The car industry offers a good model for comparison.

    Consumer decision #1: Should one buy Luxury, Mid, or Economy class?

    Consumer decision #2: What will the main use be: Off-road, City, or Highway? (Games, Buisness, or Net surfing?)

    Consumer decision #3: What company suits one's style: Rolles-Royce, Hummer, or Kia? (Intel, AMD, or Transmeta?)

    Defining and comparing the "absolute performance" of processors is more and more like defining and comparing the "absolute performance" of cars -- very difficult and subjective.

    It is a good way to simplify the ever growing number of options and choices.
    Reply
  • ZapZilla - Tuesday, March 30, 2004 - link

    Reply
  • ceefka - Tuesday, March 30, 2004 - link

    Who can see the logic in this name game? Am I the only one who doesn't get it? Does a Pentium 4 3.4GHz 90nm perform 210 "bleeps" less than a Pentium 4 EE 3.4GHz 130nm (760 -/- 550 = 210)? Why lower numbers for 90nm CPU's?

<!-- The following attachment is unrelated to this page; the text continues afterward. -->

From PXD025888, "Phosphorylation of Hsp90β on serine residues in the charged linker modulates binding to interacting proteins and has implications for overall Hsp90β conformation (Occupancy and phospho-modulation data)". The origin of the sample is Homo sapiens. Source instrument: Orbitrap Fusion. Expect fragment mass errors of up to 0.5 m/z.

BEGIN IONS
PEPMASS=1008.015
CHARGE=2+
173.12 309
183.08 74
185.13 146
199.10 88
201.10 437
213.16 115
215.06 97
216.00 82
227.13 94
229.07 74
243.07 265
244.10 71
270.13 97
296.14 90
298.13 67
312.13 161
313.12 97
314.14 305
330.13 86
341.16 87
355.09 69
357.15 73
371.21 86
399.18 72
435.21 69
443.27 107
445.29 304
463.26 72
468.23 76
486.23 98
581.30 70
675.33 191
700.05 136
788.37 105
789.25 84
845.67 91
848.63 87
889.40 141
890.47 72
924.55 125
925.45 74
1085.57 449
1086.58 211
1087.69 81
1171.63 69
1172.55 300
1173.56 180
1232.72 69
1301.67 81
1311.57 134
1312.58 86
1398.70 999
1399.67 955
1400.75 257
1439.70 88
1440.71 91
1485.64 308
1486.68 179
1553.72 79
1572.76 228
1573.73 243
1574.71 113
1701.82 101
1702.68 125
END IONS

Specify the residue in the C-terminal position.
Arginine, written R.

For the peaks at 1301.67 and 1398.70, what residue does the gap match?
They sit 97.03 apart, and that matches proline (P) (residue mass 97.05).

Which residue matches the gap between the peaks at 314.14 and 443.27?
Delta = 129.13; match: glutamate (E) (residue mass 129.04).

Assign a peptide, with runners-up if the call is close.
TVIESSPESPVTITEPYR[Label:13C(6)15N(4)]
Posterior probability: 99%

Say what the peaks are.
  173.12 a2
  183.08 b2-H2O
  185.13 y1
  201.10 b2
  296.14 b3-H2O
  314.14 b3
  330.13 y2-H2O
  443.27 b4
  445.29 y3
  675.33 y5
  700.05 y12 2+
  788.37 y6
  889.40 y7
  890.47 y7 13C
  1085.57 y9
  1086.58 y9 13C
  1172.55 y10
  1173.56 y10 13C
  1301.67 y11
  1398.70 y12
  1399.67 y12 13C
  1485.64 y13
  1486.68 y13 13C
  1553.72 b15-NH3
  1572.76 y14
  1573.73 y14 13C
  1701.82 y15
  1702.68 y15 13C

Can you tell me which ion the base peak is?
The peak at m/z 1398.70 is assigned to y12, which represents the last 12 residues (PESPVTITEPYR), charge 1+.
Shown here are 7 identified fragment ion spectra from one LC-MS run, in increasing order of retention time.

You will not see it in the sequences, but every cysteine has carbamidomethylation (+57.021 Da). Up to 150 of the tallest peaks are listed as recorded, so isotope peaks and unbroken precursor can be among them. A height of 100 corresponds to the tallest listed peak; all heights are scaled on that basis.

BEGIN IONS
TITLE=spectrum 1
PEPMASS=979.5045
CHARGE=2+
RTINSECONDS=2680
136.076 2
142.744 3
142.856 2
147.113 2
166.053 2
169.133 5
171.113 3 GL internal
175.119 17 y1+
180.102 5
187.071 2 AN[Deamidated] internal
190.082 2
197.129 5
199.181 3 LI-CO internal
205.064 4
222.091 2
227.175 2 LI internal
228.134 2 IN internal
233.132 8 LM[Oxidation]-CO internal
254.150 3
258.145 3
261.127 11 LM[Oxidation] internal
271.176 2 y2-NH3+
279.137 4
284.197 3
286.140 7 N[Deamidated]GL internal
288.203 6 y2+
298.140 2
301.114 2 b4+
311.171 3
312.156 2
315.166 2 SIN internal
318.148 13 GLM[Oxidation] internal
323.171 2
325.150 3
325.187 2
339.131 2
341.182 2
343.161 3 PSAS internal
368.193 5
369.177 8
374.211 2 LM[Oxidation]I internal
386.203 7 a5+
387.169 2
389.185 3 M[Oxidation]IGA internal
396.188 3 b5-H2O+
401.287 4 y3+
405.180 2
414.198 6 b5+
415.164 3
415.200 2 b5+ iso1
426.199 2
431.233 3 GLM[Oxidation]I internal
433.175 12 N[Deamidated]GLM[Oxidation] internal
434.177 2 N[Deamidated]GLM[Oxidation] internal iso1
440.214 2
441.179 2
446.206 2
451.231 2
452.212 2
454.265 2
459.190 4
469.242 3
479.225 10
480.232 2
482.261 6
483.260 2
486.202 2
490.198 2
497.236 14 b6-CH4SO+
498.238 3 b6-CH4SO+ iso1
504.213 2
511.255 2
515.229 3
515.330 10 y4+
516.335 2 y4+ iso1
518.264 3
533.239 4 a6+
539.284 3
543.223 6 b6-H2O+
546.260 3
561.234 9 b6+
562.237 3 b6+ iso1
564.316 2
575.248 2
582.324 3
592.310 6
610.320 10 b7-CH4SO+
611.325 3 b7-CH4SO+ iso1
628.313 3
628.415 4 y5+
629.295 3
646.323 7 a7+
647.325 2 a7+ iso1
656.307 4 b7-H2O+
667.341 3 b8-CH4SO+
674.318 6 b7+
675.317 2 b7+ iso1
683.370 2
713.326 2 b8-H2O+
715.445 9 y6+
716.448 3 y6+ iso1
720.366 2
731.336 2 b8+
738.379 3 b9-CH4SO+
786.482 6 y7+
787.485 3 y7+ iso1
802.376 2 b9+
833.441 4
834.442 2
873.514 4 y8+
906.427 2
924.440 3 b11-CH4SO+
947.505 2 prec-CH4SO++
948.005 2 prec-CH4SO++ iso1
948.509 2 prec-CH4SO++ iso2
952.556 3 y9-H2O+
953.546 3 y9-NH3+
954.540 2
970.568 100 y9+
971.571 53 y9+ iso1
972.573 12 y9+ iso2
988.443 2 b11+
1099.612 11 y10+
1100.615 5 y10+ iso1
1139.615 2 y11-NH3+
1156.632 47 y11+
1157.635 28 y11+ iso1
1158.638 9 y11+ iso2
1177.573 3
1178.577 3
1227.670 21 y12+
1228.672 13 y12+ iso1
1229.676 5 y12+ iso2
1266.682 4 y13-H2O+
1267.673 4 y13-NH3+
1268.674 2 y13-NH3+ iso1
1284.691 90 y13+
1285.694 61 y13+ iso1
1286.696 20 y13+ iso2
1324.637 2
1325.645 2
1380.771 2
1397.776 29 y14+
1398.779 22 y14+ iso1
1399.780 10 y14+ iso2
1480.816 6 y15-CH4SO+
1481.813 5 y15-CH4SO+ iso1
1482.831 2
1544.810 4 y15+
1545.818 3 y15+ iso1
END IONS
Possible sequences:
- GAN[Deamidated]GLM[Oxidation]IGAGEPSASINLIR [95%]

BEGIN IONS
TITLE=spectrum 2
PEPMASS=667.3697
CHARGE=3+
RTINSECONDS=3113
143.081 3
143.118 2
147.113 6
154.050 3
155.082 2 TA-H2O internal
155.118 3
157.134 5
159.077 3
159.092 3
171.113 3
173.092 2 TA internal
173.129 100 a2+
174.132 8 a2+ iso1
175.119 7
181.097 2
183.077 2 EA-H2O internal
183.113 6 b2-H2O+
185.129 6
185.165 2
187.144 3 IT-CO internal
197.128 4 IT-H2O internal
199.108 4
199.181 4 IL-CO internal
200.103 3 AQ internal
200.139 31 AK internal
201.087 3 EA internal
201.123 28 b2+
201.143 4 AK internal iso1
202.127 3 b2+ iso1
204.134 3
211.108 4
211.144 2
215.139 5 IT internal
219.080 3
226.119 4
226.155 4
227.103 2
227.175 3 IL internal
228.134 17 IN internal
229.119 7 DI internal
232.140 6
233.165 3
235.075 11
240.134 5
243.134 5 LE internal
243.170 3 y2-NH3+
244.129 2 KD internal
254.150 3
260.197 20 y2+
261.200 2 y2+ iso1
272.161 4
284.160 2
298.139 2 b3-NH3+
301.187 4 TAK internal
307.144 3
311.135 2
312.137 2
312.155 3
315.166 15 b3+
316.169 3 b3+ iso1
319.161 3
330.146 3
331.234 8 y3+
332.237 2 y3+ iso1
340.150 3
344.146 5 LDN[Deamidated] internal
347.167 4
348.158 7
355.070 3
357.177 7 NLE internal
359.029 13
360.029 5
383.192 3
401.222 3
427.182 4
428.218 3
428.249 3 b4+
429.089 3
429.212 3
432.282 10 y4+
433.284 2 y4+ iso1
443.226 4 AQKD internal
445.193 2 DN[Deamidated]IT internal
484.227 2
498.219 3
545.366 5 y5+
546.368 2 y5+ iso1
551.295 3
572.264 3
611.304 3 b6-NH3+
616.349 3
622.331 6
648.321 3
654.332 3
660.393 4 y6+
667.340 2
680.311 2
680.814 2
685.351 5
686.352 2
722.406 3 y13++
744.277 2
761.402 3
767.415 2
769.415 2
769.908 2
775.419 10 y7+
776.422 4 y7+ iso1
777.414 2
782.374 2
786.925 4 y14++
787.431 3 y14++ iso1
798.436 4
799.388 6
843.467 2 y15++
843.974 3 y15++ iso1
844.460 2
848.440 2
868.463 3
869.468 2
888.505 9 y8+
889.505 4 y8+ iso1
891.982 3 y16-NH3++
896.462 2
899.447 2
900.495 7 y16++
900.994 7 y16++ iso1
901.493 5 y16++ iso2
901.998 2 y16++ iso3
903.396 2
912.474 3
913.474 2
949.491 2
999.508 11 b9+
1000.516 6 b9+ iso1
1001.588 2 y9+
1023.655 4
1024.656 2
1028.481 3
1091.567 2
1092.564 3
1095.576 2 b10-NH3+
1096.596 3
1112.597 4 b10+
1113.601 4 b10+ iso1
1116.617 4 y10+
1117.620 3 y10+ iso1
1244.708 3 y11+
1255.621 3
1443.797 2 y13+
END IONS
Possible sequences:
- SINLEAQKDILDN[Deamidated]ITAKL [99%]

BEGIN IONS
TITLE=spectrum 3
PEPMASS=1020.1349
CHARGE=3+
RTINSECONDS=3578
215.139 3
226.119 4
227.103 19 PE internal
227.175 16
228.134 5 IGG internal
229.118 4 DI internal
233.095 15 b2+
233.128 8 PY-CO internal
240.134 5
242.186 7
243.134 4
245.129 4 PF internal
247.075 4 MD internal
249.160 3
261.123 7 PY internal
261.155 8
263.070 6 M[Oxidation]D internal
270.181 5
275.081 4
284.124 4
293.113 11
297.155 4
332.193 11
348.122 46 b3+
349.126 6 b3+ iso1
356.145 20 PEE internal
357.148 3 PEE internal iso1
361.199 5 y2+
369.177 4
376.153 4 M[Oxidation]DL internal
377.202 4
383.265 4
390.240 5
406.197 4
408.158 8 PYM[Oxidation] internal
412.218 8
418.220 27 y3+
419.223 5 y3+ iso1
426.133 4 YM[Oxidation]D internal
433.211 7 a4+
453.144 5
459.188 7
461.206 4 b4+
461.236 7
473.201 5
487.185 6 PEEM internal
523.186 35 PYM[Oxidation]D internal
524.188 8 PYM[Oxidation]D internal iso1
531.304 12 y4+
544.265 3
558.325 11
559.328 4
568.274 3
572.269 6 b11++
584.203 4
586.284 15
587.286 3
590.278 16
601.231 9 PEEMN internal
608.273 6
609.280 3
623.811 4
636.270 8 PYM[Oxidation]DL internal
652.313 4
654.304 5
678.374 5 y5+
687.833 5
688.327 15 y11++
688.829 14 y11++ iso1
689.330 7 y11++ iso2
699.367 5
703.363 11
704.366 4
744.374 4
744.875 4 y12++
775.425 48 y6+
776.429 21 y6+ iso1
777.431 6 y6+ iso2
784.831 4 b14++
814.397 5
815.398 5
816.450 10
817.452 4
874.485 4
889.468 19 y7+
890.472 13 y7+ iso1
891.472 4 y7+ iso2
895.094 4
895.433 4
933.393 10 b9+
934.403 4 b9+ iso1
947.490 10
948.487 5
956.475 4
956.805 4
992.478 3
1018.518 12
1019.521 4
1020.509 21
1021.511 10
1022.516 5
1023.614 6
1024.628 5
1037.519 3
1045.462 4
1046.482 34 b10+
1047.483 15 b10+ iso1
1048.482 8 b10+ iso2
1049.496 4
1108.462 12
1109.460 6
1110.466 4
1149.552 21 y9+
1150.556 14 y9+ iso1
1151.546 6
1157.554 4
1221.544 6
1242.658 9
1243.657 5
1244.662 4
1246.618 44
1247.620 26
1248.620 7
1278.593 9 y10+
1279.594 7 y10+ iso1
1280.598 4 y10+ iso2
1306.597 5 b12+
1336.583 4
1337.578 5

It looks like result of some formula : pipeline stages / GHz * IPC * FSB / nm. Ehm no, this doesn't add.

    Since Intel also says MHz is not everything, then what in their opinion does make the difference? I agree that they needed to make some kind of change because the GHz numbers are likely to go through the roof next year, especially if IPC stays on 6. Or not Intel?

    "Comparable" AMD and Intel processors trade #1 scores in benchmarks when put head to head. So time will tell what good a 720 or so is. Aren't y'all looking forward to the benchmarks on these?

    There's no timeline on these roadmaps. ??? That doesn't make it a roadmap, does it?
    Reply
  • Ecmaster76 - Tuesday, March 30, 2004 - link

    Maybe intel never plans on passing 4.6Ghz any time soon. Reply
  • Pumpkinierre - Tuesday, March 30, 2004 - link

    I imagine the quesion marks are a deep rethink on Intel's behalf.

    Reply